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Minimizing Corrosion

Corrosion-Inhibited Calcium Chloride: Liquid Calcium Chloride is hard on ice, but easy on corrosion

The growing need for corrosion-inhibited deicers has prompted manufacturers to explore their production. One example of this is a new corrosion-inhibited grade of liquid calcium chloride introduced by General Chemical Corp. designed to meet or exceed Idaho’s and Washington’s deicer standards in all respects. In addition to providing low corrosion versus salt, it has calcium chloride’s operational benefits in that it continues to melt snow and ice below 20 deg F, the temperature at which salt becomes an inefficient deicer.

The Idaho DOT began using corrosion-inhibited calcium chloride in January 1996 for deicing and anti-icing. Those using the material in Idaho report that it aggressively melts snow and ice, and that it offers operational benefits versus magnesium chloride, which has been the primary deicer used in that state due to local availability.

Evaluations show that 25%, 30% and 32% aqueous solutions of the inhibited liquid calcium chloride produce just 4 to 7 mils/year of corrosion or 80% to 90% less corrosion than sodium chloride (see Figure 1 and Table 1). Testing was done by Control Services, Kerville, Texas, a leading independent corrosion testing laboratory, using the NACE methods in the Washington specification. The tests compared sodium chloride, regular and corrosion-inhibited calcium chloride, and water. Water is taken as the baseline, so its effects were subtracted from the corrosion values of the other materials.

Other advantages of the new corrosion-inhibited calcium chloride are its ability to cut through snow and ice more quickly than salt or magnesium chloride, lack of sediment problems in tanks and easy clean-up of vehicles.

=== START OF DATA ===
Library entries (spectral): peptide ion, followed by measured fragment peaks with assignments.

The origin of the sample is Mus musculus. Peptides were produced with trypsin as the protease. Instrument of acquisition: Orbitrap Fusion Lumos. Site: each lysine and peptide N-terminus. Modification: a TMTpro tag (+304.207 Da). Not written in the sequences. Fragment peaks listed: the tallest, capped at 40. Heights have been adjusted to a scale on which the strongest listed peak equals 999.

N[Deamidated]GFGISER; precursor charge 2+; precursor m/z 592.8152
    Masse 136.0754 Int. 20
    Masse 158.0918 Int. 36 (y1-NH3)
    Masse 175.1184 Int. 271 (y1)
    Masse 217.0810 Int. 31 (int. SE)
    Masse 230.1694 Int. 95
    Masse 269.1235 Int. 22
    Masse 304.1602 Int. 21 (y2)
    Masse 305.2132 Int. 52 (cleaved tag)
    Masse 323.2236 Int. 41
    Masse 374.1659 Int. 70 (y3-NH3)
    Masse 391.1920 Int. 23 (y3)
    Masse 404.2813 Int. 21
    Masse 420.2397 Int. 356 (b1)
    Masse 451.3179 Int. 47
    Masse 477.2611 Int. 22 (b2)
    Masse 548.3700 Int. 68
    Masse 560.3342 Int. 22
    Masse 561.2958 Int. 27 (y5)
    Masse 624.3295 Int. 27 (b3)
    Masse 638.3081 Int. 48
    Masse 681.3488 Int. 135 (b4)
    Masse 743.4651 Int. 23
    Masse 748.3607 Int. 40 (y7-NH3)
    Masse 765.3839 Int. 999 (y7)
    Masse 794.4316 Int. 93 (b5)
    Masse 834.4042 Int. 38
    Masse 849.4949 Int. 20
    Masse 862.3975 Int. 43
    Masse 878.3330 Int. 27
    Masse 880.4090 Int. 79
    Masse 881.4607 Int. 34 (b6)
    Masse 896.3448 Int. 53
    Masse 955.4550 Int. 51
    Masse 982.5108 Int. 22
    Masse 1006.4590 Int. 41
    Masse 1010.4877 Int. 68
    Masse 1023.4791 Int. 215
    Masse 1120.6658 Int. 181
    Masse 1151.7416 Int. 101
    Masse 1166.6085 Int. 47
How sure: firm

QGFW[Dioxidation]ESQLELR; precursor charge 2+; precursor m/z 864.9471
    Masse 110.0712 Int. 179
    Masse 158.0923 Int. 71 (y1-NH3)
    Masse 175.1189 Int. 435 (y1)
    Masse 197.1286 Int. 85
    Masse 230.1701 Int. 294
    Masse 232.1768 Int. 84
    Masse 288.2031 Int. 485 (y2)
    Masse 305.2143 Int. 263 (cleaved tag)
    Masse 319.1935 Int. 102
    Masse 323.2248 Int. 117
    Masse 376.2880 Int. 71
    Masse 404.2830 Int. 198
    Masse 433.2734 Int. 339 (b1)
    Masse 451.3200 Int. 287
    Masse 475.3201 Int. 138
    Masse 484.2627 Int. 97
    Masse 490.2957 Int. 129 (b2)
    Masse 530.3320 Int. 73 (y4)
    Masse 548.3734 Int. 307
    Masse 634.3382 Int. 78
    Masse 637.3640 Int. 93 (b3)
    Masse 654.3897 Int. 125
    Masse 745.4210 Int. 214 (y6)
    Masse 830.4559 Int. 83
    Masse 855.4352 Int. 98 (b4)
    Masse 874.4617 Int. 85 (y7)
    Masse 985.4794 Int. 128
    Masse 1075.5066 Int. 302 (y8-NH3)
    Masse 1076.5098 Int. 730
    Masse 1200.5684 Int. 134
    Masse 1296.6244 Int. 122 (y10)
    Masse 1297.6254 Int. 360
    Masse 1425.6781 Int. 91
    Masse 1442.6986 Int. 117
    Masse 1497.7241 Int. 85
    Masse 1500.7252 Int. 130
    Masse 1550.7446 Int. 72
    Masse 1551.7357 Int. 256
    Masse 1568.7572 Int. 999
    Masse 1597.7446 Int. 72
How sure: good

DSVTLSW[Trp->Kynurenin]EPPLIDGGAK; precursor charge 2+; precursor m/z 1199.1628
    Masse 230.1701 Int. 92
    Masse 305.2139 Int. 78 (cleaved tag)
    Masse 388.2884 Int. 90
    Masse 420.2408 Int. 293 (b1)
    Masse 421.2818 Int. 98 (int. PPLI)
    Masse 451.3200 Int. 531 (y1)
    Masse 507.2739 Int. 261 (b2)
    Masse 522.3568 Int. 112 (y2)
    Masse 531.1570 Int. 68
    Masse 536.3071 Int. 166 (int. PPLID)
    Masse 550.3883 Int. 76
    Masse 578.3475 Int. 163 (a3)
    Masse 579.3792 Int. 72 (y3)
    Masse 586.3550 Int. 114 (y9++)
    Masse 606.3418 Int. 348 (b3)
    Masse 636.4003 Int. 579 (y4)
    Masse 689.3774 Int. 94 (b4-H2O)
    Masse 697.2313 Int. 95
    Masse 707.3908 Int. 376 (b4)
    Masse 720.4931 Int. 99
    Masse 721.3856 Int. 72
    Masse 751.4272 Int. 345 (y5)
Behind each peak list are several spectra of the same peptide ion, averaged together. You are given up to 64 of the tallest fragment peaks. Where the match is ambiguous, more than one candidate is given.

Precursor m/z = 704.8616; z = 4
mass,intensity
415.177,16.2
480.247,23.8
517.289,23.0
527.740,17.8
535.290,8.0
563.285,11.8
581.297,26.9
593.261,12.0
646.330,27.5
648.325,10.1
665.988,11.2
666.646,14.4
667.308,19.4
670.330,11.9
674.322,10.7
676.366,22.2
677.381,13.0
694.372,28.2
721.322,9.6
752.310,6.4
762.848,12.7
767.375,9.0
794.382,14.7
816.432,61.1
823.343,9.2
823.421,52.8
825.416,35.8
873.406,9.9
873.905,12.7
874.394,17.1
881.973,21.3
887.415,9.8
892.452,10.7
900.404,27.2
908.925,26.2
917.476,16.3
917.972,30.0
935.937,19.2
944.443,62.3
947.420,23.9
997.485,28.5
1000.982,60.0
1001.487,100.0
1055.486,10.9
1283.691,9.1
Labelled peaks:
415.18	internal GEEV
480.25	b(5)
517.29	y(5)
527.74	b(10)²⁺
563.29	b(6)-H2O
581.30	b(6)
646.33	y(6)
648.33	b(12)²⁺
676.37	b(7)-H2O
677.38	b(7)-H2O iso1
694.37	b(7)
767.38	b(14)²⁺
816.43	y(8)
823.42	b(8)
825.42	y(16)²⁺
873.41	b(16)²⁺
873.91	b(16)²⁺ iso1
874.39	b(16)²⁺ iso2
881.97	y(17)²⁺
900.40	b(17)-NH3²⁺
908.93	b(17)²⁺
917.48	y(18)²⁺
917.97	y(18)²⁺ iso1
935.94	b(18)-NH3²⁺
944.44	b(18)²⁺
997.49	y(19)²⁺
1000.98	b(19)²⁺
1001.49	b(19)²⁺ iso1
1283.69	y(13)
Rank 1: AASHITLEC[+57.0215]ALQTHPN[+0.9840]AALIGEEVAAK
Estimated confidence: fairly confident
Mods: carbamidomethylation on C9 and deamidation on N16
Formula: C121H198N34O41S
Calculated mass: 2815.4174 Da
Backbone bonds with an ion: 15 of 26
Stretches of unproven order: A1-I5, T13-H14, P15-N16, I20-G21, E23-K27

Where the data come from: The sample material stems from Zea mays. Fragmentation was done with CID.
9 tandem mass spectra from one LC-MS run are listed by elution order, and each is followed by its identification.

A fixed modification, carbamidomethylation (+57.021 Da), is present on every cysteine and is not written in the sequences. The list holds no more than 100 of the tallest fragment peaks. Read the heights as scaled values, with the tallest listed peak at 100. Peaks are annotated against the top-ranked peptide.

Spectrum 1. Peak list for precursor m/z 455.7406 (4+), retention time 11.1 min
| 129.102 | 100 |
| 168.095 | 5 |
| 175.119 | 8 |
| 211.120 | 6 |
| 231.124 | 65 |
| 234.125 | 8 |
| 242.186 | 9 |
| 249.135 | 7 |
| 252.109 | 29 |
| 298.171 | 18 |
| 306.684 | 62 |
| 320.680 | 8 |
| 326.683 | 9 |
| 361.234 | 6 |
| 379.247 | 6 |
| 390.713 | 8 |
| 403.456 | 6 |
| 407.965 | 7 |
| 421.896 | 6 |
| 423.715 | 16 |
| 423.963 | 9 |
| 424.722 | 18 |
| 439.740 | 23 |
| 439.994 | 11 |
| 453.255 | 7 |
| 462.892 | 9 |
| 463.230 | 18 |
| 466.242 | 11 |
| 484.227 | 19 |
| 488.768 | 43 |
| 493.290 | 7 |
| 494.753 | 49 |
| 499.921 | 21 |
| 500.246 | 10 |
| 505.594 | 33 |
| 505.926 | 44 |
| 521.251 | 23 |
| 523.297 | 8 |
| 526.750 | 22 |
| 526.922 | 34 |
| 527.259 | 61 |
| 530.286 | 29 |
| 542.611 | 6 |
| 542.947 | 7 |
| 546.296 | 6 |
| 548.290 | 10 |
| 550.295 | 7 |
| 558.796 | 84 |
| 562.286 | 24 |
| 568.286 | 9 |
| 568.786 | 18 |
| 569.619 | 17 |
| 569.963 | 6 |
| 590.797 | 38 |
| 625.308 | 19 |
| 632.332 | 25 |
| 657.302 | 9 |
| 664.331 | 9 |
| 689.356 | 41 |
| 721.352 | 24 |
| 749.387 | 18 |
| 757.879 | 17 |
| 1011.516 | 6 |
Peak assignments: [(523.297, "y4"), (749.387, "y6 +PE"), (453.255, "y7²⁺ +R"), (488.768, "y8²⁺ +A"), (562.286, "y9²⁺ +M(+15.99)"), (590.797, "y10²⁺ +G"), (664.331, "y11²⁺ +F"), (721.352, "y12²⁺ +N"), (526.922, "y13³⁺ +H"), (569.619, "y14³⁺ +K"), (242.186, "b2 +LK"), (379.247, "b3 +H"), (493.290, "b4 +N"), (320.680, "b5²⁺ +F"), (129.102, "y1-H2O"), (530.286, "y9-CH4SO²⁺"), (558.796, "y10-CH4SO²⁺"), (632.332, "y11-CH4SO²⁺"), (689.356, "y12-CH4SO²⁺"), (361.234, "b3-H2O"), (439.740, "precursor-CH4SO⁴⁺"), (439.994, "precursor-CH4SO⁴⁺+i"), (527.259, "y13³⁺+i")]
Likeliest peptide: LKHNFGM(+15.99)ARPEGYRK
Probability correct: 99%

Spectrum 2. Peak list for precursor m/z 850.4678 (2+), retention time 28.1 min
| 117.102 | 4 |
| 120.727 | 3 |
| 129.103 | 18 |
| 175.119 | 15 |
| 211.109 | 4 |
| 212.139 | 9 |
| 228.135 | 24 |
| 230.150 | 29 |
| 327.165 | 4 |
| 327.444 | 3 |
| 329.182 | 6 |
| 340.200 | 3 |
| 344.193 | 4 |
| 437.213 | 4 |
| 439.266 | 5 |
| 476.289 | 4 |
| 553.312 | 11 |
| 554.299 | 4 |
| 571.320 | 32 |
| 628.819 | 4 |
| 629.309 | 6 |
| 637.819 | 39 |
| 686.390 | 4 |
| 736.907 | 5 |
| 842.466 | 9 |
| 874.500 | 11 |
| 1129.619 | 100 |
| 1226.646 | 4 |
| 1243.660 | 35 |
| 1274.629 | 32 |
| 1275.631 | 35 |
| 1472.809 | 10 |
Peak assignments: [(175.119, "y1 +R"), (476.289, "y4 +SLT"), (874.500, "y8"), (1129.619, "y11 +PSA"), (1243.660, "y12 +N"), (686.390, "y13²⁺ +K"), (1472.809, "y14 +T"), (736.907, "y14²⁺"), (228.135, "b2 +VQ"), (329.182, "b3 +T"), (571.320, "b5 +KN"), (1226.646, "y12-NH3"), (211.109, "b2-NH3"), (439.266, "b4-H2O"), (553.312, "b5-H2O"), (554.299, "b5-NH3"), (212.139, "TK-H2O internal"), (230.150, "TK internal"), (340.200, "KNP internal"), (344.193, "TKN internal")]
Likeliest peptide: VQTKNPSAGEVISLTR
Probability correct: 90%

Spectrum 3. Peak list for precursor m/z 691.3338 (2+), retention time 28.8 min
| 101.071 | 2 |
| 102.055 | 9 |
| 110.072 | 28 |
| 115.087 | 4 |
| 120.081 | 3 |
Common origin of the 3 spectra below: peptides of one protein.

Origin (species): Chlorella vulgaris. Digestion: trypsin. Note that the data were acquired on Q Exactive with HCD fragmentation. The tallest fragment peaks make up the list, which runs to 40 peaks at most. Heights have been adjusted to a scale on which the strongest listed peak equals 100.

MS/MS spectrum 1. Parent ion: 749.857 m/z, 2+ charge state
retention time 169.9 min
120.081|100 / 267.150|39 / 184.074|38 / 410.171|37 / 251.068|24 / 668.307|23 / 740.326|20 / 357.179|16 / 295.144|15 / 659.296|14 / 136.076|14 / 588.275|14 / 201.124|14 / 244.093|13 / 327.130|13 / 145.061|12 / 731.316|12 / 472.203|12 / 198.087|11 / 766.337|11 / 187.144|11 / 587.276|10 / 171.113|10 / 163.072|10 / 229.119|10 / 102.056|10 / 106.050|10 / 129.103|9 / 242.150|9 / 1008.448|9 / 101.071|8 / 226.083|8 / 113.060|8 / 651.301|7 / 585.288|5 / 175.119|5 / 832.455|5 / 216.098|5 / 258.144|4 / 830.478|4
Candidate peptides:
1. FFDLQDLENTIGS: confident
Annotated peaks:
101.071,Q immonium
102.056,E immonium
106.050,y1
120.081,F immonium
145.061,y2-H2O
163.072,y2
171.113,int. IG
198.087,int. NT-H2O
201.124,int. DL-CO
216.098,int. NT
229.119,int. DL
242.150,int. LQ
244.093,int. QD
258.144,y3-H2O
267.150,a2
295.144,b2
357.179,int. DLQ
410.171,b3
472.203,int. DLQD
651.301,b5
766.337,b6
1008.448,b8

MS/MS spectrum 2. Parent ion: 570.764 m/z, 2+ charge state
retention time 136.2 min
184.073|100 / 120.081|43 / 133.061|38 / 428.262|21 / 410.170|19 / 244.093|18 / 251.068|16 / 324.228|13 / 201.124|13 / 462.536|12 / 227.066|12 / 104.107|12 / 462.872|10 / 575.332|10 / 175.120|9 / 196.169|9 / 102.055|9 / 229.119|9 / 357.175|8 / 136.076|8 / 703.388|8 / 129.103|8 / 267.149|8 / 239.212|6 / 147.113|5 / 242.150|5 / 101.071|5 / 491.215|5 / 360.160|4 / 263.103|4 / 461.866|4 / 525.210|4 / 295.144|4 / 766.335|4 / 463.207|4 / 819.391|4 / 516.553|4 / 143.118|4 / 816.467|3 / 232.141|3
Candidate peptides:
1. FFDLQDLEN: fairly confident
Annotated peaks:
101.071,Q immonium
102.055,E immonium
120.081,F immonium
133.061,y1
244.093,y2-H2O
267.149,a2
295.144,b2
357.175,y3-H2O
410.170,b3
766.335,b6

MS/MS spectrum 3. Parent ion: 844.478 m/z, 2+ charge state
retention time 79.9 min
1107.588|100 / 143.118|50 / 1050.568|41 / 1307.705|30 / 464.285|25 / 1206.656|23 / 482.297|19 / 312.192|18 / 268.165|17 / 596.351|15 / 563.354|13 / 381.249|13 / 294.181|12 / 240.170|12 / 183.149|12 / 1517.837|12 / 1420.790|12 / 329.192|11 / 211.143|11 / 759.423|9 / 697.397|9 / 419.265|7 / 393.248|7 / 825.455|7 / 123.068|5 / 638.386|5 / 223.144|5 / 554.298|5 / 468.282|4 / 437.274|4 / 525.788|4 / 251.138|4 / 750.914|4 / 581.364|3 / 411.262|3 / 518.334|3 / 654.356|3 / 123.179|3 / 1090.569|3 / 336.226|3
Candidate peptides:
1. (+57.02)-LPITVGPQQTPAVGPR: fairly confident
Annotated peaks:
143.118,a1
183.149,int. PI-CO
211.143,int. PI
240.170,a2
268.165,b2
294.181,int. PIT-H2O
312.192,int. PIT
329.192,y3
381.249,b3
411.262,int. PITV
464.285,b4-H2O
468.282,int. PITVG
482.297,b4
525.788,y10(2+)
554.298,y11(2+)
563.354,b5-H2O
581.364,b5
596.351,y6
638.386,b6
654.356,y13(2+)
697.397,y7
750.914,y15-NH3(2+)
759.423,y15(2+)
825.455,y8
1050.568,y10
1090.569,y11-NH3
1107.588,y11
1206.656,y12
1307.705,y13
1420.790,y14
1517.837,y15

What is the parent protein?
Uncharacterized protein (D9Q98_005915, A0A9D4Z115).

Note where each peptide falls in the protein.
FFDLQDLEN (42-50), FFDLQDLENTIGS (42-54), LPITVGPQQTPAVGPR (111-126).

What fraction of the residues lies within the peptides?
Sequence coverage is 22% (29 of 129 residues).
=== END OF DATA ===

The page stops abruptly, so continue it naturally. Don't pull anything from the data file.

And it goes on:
Demand for corrosion-inhibited deicers appears to be here to stay. Washington and Idaho have pioneered programs to limit corrosion through strict specification on the corrosiveness of deicing chemicals, and other states and provinces are exploring its use. The availability of corrosion-inhibited products like the new corrosion-inhibited liquid calcium chloride, offers people an opportunity to move in this direction.

Table 1 Table 2
Sodium chloride : 41-46 mils/year
Calcium chloride : 18-21 mils/year
Corrosion-inhibited calcium chloride : 4-7 mils/year
*Using the test method defined in the Washington State Department of Transportation deicer specification. Corrosion values reflect a water baseline –i.e., the corrosion of distilled water, taken as 4 mils/year, has been subtracted from all values.
Assay, weight percentage of CaCl2: 30-32
Alkali chlorides as NaCl, weight percentage 0.9
Corrosion inhibitors, percentage 2,000 ppm
Specific gravity 1.295-1.317
Viscosity, cp at 50 deg F 4.35-5.15
pH (5%) 8-10
Total alkalinity (percentage as CaO), percentage 0.01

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